Brussels approves $7.4bn Oracle-Sun deal, Oracle to Outline Strategy Next Week
The European Union has today formally approved Oracle's takeover of Sun Microsystems. The EU has been investigating the merger since September 2009 under EU Merger Regulation, expressing concern that Oracle may try and kill MySQL, a move that it felt could potentially have a detrimental impact on competition in the database market. Launching her investigation, outgoing Competition Commissioner Neelie Kroes stated:
The Commission has to examine very carefully the effects on competition in Europe when the world's leading proprietary database company proposes to take over the world's leading open source database company. In particular, the Commission has an obligation to ensure that customers would not face reduced choice or higher prices as a result of this takeover. Databases are a key element of company IT systems. In the current economic context, all companies are looking for cost-effective IT solutions, and systems based on open-source software are increasingly emerging as viable alternatives to proprietary solutions. The Commission has to ensure that such alternatives would continue to be available.
Speaking today she stated, “I am now satisfied that competition and innovation will be preserved on all the markets concerned."
The Commission's press release argues that PostgreSQL offers a credible alternative to MySQL in the database market, and further that MySQL's open source nature means that "forks" of the MySQL code base might also develop in the future. The Commission also examined the potential impact of Oracle's acquisition on the intellectual property (IP) rights connected to the Java development platform in the context of the proposed transaction and found:
…Oracle's ability to deny its competitors access to important IP rights would be limited by the functioning of the Java Community Process (JCP) which is a participative process for developing and revising Java technology specifications involving numerous other important players in the IT industry, including Oracle's competitors.
The Commission also found that Oracle would not have the incentives to restrict its competitors' access to the Java IP rights as this would jeopardize the gains derived from broad adoption of the Java platform and therefore the proposed transaction would raise no competition concerns in respect of the licensing of IP rights connected with Java.
In Europe, opposition to the deal – and concerns about the impact on MySQL – have been raised by a number Oracle's competitors, including Microsoft, SAP, and MySQL co-founder and former Sun employee Monty Widenius. Widenius has overseen a slew of measures that are designed to keep MySQL alive outside of Oracle, including starting the MariaDB fork of the code and forming "the Open Database Alliance" to unify all development.
Responding to today's announcement Florian Müller, a Munich-based open-source software campaigner and spokesman for Widenius, claimed that the Commission’s decision is "based on wishful thinking for the future more so than anything else", going on:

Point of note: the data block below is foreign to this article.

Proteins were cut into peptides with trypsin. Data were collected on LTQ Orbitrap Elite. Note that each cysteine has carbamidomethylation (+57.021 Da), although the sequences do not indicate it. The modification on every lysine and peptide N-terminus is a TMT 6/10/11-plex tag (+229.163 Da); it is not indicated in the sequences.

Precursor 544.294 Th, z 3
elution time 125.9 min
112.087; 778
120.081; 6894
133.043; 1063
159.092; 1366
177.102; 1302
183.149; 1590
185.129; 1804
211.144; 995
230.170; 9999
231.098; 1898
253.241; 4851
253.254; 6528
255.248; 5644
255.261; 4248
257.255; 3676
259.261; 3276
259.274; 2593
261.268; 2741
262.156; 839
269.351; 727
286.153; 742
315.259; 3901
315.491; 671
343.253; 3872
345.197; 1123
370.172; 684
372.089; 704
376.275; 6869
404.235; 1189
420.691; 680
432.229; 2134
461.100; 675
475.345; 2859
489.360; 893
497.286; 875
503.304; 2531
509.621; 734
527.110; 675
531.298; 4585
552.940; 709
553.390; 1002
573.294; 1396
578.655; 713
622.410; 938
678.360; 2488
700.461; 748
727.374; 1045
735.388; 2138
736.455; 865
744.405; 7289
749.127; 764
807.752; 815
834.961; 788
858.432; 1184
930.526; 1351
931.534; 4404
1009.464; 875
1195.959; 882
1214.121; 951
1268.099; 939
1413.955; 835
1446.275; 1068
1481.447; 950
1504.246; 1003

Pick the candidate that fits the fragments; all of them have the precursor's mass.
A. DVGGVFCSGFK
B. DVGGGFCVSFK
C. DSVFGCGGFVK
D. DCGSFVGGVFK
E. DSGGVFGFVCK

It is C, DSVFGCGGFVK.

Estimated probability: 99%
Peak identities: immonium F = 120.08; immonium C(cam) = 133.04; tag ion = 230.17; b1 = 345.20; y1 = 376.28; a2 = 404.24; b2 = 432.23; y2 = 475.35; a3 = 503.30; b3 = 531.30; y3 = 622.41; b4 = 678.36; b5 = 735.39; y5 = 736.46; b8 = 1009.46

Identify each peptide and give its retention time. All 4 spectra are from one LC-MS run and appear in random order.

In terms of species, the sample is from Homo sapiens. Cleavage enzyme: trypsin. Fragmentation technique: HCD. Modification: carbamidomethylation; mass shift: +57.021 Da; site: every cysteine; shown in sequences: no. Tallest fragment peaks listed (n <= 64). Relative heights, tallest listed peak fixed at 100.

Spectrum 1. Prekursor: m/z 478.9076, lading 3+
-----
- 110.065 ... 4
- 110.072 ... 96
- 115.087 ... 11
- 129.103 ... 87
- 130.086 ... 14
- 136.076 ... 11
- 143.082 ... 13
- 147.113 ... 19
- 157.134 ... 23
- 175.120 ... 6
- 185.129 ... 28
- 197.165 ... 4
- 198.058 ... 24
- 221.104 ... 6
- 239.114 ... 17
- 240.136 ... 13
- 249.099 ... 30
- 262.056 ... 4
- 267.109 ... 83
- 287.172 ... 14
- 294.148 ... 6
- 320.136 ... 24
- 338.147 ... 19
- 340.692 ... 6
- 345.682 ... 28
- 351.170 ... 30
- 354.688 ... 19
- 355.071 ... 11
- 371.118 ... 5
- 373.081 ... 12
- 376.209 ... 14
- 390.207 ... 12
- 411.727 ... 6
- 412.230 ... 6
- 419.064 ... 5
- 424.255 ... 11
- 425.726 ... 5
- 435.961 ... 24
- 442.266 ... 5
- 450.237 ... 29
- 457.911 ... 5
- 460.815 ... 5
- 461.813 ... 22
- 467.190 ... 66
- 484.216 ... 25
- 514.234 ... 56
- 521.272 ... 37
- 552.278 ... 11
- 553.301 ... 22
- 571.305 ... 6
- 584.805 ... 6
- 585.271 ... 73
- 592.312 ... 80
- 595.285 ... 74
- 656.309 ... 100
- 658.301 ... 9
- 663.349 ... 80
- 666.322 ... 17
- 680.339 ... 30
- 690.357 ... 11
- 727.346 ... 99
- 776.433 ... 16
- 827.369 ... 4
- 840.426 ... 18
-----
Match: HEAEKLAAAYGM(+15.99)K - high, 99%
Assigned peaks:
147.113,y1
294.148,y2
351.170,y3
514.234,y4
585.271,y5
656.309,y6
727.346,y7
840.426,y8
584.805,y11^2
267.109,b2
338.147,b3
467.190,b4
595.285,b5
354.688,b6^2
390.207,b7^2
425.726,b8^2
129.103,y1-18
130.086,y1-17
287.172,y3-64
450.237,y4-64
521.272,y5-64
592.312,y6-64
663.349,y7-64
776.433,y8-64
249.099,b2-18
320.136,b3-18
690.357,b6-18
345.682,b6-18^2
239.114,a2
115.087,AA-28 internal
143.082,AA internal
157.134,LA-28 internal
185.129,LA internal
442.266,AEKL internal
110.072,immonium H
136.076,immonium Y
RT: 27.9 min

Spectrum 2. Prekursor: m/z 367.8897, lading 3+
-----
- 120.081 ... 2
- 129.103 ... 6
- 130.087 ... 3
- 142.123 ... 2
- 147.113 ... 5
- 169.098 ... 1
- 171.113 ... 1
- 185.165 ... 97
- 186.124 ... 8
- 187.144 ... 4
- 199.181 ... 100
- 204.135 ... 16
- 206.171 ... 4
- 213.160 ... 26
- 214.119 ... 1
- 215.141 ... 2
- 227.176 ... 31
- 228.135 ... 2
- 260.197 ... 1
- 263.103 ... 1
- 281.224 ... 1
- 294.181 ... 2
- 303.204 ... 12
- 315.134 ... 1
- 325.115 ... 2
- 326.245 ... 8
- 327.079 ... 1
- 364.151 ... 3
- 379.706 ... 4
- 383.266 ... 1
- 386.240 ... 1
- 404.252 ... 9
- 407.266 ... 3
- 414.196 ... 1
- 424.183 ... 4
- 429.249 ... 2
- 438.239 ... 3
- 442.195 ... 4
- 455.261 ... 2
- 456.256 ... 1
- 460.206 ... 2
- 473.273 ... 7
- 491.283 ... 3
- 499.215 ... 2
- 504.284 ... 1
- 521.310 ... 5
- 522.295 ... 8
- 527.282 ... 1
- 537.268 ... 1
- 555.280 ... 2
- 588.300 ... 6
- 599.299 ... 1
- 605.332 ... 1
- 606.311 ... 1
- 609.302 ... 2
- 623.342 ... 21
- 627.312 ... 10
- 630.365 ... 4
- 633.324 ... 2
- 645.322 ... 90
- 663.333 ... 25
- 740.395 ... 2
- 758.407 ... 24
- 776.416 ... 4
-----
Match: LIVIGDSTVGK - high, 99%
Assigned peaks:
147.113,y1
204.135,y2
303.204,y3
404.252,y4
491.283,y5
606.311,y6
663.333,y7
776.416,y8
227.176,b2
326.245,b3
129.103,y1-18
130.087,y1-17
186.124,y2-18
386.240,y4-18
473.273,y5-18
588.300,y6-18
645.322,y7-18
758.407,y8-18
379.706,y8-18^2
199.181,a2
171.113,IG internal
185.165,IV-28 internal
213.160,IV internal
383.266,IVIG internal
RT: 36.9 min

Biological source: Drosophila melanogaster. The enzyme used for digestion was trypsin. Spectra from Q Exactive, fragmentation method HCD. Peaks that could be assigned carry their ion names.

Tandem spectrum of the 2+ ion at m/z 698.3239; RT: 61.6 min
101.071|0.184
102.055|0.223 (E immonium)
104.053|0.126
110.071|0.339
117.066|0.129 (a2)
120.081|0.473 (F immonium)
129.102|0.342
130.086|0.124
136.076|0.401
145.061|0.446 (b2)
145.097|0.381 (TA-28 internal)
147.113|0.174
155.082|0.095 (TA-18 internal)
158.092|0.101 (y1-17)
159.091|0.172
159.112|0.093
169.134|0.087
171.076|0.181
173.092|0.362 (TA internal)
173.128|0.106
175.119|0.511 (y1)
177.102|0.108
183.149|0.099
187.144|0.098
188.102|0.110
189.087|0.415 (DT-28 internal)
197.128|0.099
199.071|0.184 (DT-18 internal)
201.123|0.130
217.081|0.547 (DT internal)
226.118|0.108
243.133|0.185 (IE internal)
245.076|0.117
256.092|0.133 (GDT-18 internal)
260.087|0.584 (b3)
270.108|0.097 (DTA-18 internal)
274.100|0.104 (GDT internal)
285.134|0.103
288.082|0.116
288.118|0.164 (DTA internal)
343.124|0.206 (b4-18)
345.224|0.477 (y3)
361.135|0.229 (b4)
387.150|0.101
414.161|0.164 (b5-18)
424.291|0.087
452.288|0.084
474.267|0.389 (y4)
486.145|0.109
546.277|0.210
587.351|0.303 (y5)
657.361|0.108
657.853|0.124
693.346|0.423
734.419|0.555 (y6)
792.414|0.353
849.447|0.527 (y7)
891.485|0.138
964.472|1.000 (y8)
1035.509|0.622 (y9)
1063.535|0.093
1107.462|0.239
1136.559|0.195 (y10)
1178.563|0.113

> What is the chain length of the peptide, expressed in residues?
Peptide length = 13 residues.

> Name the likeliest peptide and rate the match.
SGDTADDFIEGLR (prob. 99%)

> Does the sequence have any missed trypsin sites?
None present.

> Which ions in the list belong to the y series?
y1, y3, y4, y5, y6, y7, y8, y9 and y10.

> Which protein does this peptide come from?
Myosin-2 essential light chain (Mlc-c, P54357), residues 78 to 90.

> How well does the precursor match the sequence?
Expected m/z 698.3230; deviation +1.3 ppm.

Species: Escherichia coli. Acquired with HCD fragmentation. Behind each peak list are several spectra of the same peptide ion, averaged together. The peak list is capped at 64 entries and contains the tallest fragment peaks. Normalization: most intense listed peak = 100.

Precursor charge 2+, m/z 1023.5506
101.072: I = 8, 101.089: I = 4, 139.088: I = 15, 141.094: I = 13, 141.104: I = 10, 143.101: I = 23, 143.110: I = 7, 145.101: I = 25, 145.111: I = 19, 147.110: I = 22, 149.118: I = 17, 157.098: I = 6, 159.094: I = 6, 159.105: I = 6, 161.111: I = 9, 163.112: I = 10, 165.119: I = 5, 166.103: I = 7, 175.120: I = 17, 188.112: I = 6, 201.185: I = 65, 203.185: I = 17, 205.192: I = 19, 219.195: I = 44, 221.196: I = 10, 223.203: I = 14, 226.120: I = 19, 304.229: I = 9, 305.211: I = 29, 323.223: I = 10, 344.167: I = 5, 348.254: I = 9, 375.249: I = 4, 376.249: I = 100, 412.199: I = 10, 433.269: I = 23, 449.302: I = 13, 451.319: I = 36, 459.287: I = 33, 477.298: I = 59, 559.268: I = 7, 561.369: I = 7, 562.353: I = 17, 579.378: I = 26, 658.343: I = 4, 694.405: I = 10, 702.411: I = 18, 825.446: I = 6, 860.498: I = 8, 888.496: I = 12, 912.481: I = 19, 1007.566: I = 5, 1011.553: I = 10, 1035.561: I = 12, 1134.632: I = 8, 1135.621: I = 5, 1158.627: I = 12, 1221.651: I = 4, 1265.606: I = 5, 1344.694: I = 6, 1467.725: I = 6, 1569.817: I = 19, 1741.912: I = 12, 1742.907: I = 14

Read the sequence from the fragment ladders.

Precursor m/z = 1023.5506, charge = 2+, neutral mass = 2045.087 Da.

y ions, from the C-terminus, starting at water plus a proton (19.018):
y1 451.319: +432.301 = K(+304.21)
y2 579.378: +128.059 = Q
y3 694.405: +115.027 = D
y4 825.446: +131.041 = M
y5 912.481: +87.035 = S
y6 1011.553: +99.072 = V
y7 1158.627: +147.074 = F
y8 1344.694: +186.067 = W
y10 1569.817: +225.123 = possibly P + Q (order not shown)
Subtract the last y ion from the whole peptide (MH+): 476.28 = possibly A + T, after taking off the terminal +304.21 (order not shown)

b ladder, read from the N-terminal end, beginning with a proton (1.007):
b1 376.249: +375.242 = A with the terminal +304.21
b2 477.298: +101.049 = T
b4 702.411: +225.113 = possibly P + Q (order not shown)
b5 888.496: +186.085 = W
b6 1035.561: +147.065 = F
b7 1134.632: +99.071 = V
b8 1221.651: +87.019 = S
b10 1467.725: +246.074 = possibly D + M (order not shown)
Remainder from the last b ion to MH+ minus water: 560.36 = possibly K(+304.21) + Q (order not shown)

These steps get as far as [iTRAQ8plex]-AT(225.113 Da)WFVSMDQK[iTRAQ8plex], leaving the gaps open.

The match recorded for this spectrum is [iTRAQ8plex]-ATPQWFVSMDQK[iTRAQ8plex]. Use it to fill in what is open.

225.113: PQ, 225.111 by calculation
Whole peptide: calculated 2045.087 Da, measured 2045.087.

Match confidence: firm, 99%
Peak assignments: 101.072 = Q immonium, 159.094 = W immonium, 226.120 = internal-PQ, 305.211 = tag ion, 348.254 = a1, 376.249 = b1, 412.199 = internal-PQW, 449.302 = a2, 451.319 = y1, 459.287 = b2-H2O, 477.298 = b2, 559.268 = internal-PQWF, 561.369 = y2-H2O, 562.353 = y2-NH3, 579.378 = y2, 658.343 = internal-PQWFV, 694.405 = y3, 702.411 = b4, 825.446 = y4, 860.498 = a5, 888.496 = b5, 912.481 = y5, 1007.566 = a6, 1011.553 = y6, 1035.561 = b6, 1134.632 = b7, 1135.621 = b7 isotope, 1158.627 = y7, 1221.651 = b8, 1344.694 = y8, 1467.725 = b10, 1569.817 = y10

PostgreSQL has been around for decades without having had its mainstream breakthrough, so the European Commission can't seriously claim that PostgreSQL could replace MySQL as a competitive force.
The Swiss antitrust regulator also cleared the deal today, and Widenius is now focusing on trying to block the deal in the Chinese and Russian markets, stating the process could not be considered to have finished "until those major jurisdictions have also taken and announced their decisions".
Widenius' campaign hasn't had universal support even amongst former MySQL employees. Ex MySQL CEO Mårten Mickos - and the ex-head of Sun's database group - not only dismissed concerns over Oracle's ownership of MySQL, but also called on the EU to approve Oracle's purchase of Sun in a letter to Neelie Kroes dated October 8. Former JBoss CEO Marc Fleury, who presided over JBoss's acquisition by Red Hat for $350m in 2006, also weighed in recently, publicly reprimanding Widenius in his blog and arguing that his actions could damage the future of open source software.
Whilst Widenius may be hoping to further delay the deal, Oracle clearly isn't too concerned and has already announced that its chief executive, Larry Ellison, will outline a strategy for the combined companies and their roadmaps via a webcast on January 27th. Oracle is aiming to squeeze $1.5 billion in operating profit from Sun in the first year after the deal closes in the next few weeks.
James Gosling's take
1.5B billion in profit?
Oracle is aiming to squeeze $1.5 billion in operating profit from Sun in the first year after the deal closes in the next few weeks.
How the heck are they gonna do that unless you're talking about massive scathing layoffs and cutbacks.
Re: 1.5B billion in profit?
Massive layoffs are certainly a possibility - UBS are predicting 13,800 people will loose their jobs - roughly half the remaining workforce. But given how little expertise Oracle has in hardware I'd be surprised if the number was that high. I wonder if they might look to sell off some business divisions as a way of quickly returning a profit - maybe a relatively recent Sun acquisition like StorageTek. If they slice a couple of these off fairly quickly then the cost of the acquisition suddenly starts to look really cheap.
All speculation of course. Should be interesting though.
Ralph Winzinger Nov 25, 2014